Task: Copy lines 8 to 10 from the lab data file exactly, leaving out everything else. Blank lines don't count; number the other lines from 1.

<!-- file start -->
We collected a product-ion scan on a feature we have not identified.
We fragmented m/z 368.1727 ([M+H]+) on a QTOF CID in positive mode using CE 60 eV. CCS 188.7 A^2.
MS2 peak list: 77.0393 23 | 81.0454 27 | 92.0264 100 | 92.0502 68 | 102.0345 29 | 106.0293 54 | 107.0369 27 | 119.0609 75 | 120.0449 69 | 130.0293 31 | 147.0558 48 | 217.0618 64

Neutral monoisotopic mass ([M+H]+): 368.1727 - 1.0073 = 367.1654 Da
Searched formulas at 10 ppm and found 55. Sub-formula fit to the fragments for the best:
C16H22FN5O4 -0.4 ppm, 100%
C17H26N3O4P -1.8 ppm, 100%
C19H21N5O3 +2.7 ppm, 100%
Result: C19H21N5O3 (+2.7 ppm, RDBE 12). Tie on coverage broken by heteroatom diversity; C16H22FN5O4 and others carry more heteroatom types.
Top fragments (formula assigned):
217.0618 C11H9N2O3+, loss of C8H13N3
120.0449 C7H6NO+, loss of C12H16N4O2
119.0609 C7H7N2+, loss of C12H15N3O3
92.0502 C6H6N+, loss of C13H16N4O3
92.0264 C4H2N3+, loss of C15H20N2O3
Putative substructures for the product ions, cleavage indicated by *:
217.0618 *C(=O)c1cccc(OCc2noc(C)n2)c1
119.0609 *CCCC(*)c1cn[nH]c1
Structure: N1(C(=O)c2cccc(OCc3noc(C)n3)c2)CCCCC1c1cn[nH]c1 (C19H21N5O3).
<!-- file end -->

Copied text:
C19H21N5O3 +2.7 ppm, 100%
Result: C19H21N5O3 (+2.7 ppm, RDBE 12). Tie on coverage broken by heteroatom diversity; C16H22FN5O4 and others carry more heteroatom types.
Top fragments (formula assigned):